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Mild panic has gripped the world’s financial markets as the stock market rout that started in early May continued this week, with many stocks losing up to 10% of their value in as many days.

Asset managers attempted to douse the growing panic by advising investors to stay calm, though those who heeded the same advice in 1998 had to wait nearly two years to recover from the 40% drop in stock prices. Investors with bitter memories of the 1998 and 2002 market slumps started off-loading stocks this week to lock in profits. They will be pleased with the 160% gain in stock values since 2003.

Foreign investors also started heading for the exit door. By Wednesday they had sold nearly R400-million worth of shares, a sharp reversal from the R3,4-billion inflow of the previous week. Foreign investors pumped R53-billion into local equities so far this year, beating the R50-billion record for the whole of last year. According to Brait economist Collin Garrow, this has been driving up prices in recent weeks. “There has been some over-exuberance in the stock market this year, and I think what we are seeing is some profit taking.”

The ALSI 40 index has appreciated 160% since 2003, and was long overdue for a correction, according to market analysts. But the speed of the reversal caught everyone by surprise.

The rand has lost 10% of its value over the past month, and traded this week at R6,63 to the dollar. This could have a domino effect as exporters hold back on repatriating revenues to see if the currency weakens further, while importers will attempt to buy dollars now for the same reason. This could aggravate the rand’s decline, and force the Reserve Bank to raise interest rates as a defensive measure. There is a positive side to this in that a weaker rand will help exporters, and put the country’s current account back in the black.

Volatility in the ALSI 40 index (above) jumped from 15% to 16% this week, though it is still well below the highs of 26% and 27% reached in 2002. Head of quantitative research at Cadiz, Dave Bradfield, says price volatility is a direct measure of investor uncertainty and has been declining for the past three years owing to the steady gains in JSE stock prices. “When market volatility is high, investors have a greater risk of loss, so they will want to be compensated in the form of higher potential gains in order to stay in or re-enter the market,” he says.

Volatility is also an indicator of the market top, and is frequently followed by a price reversal. How deep this reversal will go is anyone’s guess, though few fund managers expect a repeat of the 40% decline of 1998 and 2002.

Garrow adds that the economy is now in far better shape than in 1998, suggesting a repeat of that tumult is less likely. “Inflation is now below 4%, and the government has committed itself to major capital-spending projects to lift economic growth to 6% over the next few years. This provides a stronger underpin to the markets.”

Louis Stassen, chief investment officer at Coronation Asset Managers, points out that stock prices are still 10% up for the year to date. “If someone had said to us at the beginning of the year that we could earn 10% in the first five months of the year, we would have taken it. Our projection is for a 15% rise in stock prices for the full year, and we’re still on target to achieve that.”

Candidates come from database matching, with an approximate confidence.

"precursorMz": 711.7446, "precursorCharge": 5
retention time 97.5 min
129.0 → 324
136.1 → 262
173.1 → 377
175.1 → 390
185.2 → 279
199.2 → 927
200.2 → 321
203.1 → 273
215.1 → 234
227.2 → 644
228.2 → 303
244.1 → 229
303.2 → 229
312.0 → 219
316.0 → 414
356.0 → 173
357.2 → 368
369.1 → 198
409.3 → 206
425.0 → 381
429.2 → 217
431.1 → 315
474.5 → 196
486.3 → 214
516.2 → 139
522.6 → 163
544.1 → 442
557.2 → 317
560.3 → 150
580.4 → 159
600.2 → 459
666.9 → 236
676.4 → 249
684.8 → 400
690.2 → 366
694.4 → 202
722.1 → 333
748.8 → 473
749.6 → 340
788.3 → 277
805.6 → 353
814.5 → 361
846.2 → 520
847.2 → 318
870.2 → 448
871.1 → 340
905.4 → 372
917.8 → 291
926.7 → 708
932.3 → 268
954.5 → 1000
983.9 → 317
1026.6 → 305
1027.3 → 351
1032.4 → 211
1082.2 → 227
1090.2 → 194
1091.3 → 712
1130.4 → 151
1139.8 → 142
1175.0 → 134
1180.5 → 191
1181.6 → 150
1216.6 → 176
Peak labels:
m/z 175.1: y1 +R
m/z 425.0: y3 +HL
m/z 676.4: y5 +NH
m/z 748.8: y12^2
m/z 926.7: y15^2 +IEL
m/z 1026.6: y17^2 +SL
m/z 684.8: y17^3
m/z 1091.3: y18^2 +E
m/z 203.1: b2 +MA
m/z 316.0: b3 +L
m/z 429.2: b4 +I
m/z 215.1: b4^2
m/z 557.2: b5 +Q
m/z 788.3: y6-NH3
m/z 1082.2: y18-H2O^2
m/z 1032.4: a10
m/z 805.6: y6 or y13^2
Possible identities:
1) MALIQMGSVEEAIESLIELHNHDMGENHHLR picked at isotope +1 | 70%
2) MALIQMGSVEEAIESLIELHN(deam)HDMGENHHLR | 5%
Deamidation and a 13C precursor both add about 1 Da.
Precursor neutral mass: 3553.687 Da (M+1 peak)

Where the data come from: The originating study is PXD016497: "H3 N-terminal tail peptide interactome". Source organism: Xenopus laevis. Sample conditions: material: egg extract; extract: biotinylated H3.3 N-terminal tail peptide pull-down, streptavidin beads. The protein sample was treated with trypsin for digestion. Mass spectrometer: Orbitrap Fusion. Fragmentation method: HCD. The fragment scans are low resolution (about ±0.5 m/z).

Emerging economies have been particularly hard hit in recent days as investors fled for safe-haven destinations. The voter swing towards left-wing leaders such as Hugo Chavez of Venezuela and Evo Morales in Bolivia, who last month nationalised the country’s gas fields and refineries, has not gone down well with Wall Street. There is a fear that the United States’s belligerence towards Iran and Venezuela, both major oil producers, could escalate into a global crisis and trigger a worldwide inflationary spiral should oil prices rise further.

But there are other reasons for the flight from emerging economies. Sasfin fund manager David Shapiro says the supply shortfall in some commodities such as copper appears to have been exaggerated. Copper prices shot up 63% since March on fears of a supply shortage, but retreated 7% in the past few days. Stassen adds that the yield difference between emerging and developed market bonds has narrowed from 700 to 180 basis points in the past four years, to the point where investors were largely overlooking the emerging economy risks.

Commodity prices have taken a hammering in recent days, and may have passed their peaks for the time being. The gold price jumped 31% since March this year, mirroring the dollar’s decline, but has fallen 8% since the beginning of the month. Tin recorded one of the largest price drops, falling 16% in a matter of days. Aluminium is down 13% since the beginning of May and zinc 14%.

For commodity-producing countries like South Africa, Australia and Brazil, this has had a devastating effect on the currency markets. The Brazilian real lost 9,3% of its value and the Australian dollar 4% over the past 10 days.

Shapiro says this is a good time for investors to take some profits. “I don’t think this is a repeat of the 1987 or 1998 crashes, for the simple reason that the domestic economy is now in far better shape than it was then. But taking some profits now is not a bad idea, and even if it turns out to be a mistake and the market quickly recovers, there will be other opportunities to re-enter the market.”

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Ciaran Ryan
Guest Author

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